6 Little-Known Facts About Peripheral Artery Disease
Your arteries are responsible for pumping blood throughout your body. But, if this process is interrupted in some way, it can set off a chain of possible health problems and complications.
Peripheral Artery Disease (PAD) is a condition where arteries in the body (excluding those in the heart) become clogged or blocked. As a result, blood cannot properly flow to different parts of your body as it normally would.
Tiberio Frisoli, M.D., an interventional cardiologist with Henry Ford Health System, worries that the prevalence and serious health implications of this condition, and how much the public knows about it don’t match up.
“This condition is extremely common,” says Dr. Frisoli. “However, it is often underdiagnosed or not taken seriously enough even after a diagnosis.” In fact, according to the National Institutes of Health, one in every 20 Americans over the age of 50 has PAD.
Here’s what you need to know about PAD:
- Sometimes the symptoms aren’t easy to spot. “Most cases of PAD don’t have symptoms,” warns Dr. Frisoli. “That is why the condition is often missed and missing it can be dangerous.” When people do experience symptoms, they usually have the feeling of heaviness or burning in their limbs while they move or exercise. The sensation, called claudication, usually stops once you stop moving. This feeling occurs because blockages prevent your blood vessels from widening so more blood can flow to your arms and legs when you exercise.“Sometimes patients don’t experience symptoms because they aren’t very active,” adds Dr. Frisoli.
In more extreme cases, other symptoms may occur such as:
• Tingling, heaviness or pain in the legs or feet when laying down, that can disturb sleep
• Skin changes of the feet such as scaliness, paleness or cool skin temperature
• Poor hair growth
• Wounds that have issues healing
• Loss of or weakened pulse
- There are big risks if left untreated or undiagnosed. Since PAD is caused by blockages of arteries around the body, your likelihood of having blockages that can cause other serious health complication increases. For example, blockages near the stomach, brain or heart can lead to severe medical conditions such as aneurysms, stroke or cardiovascular complications. “If left untreated or undiagnosed, the 5-year mortality rate of people with PAD is higher than that of people with common cancers such as breast cancer or prostate cancer,” says Dr. Frisoli.
- It increases your risk of heart conditions. Because of the increased risk of blockages, your chances of cardiovascular complications are 3 times higher than average. If you have PAD, talk to your doctor to determine your risk for heart attacks or heart failure. Your treatment might vary depending on those factors.
- There is a test for it. The test often used to help diagnose PAD is an Ankle Brachial Index (ABI). An ABI uses ultrasound to analyze the blood flow of arteries in your groin, arms and legs. If there is an issue with the blood flow in your body, then your doctor may consider PAD as a possibility. This test is simple and can be done at your doctor’s office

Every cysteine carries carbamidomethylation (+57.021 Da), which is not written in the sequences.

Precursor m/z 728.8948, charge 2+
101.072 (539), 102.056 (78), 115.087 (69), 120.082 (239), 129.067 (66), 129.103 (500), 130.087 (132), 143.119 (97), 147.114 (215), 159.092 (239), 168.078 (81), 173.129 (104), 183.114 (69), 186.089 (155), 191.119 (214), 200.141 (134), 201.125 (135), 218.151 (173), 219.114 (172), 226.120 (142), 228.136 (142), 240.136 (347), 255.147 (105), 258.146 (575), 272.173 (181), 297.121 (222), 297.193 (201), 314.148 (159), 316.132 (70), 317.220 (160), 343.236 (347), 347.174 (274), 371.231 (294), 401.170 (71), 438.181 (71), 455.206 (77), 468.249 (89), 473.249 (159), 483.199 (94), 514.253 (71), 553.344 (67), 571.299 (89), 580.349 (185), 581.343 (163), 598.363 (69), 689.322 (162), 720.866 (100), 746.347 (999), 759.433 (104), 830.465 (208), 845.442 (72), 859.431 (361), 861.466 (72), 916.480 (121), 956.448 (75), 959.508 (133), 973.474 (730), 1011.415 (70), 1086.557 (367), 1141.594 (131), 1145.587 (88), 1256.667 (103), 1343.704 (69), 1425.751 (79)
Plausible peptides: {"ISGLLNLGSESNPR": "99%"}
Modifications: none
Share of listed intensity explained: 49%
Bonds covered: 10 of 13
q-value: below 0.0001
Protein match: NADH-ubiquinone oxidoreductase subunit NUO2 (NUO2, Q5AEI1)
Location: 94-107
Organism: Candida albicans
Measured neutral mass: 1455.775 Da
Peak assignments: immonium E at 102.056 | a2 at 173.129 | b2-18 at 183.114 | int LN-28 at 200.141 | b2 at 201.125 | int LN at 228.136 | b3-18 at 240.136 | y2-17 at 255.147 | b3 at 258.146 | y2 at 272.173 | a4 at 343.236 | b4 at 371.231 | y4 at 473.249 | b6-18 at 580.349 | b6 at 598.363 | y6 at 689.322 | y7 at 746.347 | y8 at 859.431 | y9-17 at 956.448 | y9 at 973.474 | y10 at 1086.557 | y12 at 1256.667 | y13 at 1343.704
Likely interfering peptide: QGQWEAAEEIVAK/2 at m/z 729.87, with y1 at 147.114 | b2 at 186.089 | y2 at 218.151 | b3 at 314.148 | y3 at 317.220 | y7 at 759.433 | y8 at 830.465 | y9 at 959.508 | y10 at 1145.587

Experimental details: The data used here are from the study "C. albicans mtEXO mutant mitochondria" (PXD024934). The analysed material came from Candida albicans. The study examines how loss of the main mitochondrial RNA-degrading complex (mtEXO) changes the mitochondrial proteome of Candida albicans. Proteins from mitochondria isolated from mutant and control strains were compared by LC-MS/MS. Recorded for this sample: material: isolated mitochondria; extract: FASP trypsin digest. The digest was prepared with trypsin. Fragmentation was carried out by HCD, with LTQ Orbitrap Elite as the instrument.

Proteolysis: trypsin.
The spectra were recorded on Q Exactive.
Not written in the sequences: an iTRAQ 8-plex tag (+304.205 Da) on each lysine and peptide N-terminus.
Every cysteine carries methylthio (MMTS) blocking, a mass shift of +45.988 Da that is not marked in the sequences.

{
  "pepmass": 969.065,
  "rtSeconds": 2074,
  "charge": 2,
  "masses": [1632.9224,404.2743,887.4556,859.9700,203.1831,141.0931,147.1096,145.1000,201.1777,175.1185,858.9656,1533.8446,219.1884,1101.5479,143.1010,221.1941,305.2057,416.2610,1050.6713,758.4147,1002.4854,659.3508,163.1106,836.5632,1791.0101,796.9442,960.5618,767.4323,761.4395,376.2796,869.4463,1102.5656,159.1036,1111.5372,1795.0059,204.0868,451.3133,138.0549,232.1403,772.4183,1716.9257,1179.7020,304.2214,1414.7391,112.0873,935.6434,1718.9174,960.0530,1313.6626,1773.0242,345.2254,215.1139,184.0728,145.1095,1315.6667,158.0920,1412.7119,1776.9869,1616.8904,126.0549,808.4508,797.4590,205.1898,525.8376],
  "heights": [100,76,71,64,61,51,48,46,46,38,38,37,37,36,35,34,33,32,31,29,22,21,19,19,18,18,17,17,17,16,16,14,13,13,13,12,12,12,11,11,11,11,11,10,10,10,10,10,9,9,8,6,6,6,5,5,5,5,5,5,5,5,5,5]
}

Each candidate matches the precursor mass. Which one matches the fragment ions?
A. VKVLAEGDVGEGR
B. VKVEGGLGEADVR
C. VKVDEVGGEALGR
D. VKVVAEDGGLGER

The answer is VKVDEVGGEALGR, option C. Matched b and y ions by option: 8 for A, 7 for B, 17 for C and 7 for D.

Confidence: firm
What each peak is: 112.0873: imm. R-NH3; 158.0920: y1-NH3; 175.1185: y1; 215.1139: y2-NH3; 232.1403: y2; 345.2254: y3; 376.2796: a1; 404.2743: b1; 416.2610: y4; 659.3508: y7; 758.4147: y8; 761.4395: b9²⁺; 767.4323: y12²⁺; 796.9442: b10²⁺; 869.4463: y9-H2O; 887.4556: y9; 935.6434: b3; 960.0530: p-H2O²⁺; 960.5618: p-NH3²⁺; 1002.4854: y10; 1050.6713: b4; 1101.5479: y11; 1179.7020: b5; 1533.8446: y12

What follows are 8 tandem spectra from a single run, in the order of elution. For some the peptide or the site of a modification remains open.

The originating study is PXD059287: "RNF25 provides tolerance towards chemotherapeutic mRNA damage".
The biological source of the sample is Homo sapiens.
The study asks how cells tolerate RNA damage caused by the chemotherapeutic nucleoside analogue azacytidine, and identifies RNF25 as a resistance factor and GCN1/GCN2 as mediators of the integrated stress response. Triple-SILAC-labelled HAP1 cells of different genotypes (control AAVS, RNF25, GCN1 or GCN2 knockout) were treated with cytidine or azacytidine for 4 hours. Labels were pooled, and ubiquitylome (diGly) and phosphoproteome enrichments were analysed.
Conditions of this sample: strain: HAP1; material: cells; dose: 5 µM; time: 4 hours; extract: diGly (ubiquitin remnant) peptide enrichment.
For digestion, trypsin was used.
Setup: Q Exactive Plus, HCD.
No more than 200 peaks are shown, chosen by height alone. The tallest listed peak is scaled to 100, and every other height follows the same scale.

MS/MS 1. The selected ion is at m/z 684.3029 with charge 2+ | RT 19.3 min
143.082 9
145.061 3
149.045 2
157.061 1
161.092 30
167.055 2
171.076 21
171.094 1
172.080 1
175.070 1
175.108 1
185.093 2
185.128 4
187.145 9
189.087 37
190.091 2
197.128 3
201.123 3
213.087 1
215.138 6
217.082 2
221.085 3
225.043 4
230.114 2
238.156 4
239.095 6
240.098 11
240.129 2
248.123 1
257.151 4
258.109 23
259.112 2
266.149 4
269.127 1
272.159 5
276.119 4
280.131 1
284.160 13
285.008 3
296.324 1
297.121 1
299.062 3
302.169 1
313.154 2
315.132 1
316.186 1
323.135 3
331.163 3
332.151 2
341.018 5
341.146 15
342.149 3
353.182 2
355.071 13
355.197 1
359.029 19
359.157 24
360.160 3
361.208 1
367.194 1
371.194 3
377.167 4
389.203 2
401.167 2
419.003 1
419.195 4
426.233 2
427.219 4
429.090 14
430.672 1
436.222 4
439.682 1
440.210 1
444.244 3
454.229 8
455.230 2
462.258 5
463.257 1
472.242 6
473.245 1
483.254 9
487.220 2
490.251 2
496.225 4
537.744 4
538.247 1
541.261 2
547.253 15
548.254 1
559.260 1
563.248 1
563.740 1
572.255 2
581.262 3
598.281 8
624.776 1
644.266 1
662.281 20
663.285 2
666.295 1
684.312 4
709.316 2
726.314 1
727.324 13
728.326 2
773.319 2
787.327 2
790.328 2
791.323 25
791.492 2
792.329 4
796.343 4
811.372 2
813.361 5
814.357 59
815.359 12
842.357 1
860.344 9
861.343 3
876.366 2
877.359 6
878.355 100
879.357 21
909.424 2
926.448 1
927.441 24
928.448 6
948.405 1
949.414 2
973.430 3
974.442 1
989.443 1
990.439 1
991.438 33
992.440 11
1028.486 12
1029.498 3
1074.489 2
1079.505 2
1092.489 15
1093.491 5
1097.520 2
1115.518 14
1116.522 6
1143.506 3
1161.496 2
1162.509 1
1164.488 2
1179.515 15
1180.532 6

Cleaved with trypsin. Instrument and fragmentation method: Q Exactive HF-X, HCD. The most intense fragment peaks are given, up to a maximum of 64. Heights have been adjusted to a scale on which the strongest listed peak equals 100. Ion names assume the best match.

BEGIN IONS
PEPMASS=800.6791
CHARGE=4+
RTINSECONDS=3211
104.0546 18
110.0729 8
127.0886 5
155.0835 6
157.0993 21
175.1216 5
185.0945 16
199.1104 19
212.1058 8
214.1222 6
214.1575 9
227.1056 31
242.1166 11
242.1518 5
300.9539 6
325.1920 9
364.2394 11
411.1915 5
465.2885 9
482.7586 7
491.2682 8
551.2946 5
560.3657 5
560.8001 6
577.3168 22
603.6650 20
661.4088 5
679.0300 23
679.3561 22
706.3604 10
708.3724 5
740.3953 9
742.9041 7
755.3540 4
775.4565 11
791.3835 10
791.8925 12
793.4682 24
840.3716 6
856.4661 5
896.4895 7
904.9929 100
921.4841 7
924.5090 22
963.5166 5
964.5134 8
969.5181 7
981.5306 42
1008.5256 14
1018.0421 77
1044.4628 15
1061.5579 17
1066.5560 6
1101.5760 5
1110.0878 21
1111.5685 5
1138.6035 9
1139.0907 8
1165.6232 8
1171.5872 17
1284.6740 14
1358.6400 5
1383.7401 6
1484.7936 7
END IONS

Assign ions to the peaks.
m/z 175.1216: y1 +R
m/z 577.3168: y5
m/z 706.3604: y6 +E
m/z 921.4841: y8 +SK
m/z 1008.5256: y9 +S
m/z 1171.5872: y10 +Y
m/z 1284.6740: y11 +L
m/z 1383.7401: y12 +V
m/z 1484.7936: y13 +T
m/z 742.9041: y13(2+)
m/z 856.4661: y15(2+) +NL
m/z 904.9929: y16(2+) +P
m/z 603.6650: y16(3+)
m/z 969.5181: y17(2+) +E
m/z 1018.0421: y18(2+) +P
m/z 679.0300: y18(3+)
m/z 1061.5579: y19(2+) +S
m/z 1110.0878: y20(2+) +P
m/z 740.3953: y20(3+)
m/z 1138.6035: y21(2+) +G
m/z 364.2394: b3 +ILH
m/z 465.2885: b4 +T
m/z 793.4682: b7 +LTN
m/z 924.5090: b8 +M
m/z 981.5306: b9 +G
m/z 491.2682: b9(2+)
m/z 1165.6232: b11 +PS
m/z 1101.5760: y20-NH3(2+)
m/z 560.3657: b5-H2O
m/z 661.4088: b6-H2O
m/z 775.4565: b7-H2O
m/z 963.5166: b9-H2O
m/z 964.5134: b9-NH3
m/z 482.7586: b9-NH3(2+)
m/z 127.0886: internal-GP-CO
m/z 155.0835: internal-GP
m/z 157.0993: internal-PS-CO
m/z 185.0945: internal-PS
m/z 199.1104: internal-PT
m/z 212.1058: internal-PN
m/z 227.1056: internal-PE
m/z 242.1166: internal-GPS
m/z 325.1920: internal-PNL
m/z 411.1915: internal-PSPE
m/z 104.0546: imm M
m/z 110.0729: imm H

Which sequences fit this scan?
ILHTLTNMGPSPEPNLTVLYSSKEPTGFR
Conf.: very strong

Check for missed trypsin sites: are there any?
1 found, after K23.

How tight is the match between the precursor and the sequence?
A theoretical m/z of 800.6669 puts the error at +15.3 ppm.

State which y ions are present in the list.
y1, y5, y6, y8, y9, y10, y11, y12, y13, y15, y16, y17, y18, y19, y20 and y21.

- It is treatable – in many ways. The severity of your case will determine the type of treatment best for you. “The first and most important treatment is lifestyle modification – increased exercise such as walking has been proven to improve the symptoms of peripheral artery disease” says Dr. Frisoli. “Diabetes increase your chances of PAD, so it is important to get that under control.”
Because PAD increase your chances of heart conditions, statins and aspirin are recommended to prevent possible health issues such as a heart attack.
In more serious cases, open or minimally-invasive operations can bypass or open blockages. Surgeries like these, though, are typically only used in cases where PAD symptoms are lifestyle limiting – if someone has gangrene, sores that won’t heal, or high levels of discomfort. While these operations are effective, they can be high-risk. Minimally-invasive peripheral interventions, such as balloon angioplasty and stenting, can have lower complication rates and recovery time. Talk with your doctor to see what is best for your situation.
- There are things you can do to prevent it. Don’t sit around thinking about your likelihood of this diagnosis – do something about it! Dr. Frisoli says the easiest ways to prevent PAD are to live a heart healthy life and make some lifestyle changes. “Take control of your life – eat a heart healthy diet, stay active, get control over diabetes, quit smoking, manage blood pressure and reduce cholesterol levels,” say Dr. Frisoli.
Who’s at risk for PAD?
Like with many medical conditions, some people are at a higher risk than others – based on their lifestyle, age, gender, race and other factors. Cases of PAD are more likely in:
- People who smoke (smoking causes a 4-times greater risk of PAD)
- African Americans
- Men (age 40-50)
- People with claudication
By age 70, the risk for PAD is equal for men and women, so that is a good time to get a screening if you haven’t had one before that point. Additionally, if you have heart issues or have had heart issues in the past, talk to your doctor about scheduling a screening.
To find a doctor or make an appointment, visit henryford.com or call 1-800-HENRYFORD (436-7936).
Dr. Tiberio Frisoli is an interventional cardiologist who sees patients at Henry Ford Hospital and Henry Ford Health Center – Brownstown.